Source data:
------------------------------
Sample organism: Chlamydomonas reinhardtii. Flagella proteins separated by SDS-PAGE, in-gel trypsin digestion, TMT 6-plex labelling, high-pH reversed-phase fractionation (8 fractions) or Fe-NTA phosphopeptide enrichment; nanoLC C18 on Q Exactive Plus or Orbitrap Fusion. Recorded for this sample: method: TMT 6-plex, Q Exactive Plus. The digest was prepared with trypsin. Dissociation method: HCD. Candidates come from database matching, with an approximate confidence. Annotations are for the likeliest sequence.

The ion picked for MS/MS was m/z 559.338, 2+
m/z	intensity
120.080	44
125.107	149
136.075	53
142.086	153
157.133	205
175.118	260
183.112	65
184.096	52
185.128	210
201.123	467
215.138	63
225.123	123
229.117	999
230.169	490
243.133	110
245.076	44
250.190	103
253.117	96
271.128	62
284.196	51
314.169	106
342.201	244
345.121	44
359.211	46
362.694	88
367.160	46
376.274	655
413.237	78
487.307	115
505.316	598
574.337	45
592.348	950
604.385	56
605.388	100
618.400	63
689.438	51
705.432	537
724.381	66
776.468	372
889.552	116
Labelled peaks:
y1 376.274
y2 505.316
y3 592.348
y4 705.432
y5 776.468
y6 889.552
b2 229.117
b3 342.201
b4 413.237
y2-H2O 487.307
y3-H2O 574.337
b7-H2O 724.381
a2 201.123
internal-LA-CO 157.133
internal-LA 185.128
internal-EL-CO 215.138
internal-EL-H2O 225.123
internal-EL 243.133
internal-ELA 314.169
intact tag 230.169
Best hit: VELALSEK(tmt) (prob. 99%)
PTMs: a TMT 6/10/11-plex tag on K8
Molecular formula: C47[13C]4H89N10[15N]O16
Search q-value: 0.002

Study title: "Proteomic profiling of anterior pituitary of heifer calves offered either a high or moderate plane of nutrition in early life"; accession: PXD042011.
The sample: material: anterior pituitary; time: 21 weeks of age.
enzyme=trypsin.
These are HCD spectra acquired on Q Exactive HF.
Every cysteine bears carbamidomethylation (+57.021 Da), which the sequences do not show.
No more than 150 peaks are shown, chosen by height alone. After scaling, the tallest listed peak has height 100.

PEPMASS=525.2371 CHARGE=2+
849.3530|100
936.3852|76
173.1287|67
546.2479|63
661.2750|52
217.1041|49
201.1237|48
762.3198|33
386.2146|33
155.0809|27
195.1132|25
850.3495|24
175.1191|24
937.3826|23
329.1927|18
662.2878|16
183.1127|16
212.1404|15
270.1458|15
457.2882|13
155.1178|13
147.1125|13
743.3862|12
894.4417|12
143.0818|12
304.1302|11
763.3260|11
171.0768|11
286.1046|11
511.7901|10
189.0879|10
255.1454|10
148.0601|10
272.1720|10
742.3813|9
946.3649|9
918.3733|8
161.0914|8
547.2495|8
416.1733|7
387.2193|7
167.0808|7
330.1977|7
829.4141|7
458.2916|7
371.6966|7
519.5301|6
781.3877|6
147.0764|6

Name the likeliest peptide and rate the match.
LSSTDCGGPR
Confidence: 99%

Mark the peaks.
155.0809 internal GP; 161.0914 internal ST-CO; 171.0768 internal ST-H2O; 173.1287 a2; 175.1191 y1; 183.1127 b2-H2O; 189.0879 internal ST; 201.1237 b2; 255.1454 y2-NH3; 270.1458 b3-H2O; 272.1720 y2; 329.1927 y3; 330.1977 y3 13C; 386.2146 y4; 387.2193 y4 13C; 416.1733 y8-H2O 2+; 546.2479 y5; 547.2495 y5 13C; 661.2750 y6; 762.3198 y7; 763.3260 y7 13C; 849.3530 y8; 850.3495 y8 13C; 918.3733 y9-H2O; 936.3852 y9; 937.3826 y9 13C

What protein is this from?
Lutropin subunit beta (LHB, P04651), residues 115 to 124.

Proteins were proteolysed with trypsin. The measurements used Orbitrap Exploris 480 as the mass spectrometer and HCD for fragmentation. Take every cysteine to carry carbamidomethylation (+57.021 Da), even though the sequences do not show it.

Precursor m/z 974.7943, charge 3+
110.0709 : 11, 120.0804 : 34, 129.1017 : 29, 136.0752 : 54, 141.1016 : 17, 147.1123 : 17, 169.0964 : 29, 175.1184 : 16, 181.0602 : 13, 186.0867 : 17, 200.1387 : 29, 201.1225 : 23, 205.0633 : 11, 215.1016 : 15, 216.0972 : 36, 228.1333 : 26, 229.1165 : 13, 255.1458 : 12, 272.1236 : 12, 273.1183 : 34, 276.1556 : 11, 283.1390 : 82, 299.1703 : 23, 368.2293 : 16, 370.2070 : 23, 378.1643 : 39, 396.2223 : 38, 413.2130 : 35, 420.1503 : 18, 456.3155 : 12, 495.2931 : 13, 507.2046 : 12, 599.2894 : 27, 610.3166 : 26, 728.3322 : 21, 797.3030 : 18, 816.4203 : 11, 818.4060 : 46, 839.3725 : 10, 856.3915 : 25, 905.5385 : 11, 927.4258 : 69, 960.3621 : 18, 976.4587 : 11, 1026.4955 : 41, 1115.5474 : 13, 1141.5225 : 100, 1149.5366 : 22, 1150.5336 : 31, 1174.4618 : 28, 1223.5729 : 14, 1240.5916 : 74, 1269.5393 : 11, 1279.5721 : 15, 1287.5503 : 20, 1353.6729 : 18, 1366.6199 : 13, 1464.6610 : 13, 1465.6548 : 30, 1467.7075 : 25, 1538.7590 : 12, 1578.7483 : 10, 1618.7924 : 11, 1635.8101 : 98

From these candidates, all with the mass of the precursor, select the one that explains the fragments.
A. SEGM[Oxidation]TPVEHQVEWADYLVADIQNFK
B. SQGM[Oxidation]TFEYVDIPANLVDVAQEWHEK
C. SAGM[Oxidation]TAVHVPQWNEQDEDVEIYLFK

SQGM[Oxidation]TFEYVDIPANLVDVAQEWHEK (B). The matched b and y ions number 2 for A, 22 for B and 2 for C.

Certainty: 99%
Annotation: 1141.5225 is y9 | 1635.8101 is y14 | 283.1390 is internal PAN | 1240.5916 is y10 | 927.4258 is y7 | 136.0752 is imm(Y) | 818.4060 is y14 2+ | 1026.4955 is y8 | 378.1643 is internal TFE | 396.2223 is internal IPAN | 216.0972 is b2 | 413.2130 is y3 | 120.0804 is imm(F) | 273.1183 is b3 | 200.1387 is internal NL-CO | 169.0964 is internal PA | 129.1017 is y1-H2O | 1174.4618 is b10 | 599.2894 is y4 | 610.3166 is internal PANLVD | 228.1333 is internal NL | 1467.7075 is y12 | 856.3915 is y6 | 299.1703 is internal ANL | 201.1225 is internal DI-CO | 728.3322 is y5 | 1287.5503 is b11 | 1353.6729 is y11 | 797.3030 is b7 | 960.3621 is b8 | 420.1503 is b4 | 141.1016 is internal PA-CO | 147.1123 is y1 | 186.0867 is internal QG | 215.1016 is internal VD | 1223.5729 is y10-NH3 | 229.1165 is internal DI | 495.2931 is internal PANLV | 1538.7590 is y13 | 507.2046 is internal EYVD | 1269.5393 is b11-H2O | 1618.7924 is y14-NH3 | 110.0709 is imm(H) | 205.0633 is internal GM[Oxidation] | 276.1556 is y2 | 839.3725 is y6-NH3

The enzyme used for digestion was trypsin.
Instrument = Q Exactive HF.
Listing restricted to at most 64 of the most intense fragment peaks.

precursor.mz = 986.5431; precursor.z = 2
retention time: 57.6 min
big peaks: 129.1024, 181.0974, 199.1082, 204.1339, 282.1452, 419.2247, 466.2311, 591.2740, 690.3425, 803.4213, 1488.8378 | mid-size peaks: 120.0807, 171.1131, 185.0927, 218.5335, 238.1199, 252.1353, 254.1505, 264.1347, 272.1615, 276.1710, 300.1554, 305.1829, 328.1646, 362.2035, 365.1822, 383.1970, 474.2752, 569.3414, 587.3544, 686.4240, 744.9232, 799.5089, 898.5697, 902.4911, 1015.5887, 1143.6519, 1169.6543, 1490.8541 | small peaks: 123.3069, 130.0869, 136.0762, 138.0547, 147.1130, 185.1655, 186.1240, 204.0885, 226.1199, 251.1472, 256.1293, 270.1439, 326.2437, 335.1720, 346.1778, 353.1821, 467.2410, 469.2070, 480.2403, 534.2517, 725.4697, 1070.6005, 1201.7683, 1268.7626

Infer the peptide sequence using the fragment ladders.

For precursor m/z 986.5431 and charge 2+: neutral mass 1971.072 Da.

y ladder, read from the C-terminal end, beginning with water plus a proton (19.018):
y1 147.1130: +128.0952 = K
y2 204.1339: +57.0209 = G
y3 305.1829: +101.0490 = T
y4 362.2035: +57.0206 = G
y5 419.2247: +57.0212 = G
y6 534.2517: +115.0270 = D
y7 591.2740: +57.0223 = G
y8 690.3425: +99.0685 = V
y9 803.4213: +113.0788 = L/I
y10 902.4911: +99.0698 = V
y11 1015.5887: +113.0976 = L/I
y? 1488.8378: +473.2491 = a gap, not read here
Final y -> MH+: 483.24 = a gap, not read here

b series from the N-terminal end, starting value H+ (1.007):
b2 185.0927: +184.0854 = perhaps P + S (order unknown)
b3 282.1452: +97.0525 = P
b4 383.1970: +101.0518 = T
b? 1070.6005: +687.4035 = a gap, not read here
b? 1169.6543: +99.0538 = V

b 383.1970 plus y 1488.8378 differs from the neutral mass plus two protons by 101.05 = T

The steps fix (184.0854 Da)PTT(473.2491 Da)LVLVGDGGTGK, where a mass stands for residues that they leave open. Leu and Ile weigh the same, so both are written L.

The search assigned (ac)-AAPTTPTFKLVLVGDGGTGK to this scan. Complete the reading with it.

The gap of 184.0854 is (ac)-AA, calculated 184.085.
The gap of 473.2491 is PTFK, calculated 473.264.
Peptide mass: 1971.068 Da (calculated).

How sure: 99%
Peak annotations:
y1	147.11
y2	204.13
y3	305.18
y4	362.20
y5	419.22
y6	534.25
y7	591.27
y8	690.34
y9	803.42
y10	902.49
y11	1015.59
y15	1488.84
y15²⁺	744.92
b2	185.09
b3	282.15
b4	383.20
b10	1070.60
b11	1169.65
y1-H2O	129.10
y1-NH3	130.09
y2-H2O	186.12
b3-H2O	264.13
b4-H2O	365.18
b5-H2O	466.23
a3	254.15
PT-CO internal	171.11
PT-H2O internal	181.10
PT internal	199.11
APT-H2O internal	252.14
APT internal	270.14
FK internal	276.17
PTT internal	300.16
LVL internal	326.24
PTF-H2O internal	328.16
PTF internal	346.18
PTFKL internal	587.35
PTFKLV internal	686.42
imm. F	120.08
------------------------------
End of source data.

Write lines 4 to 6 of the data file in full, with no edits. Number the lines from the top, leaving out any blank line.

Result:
120.080	44
125.107	149
136.075	53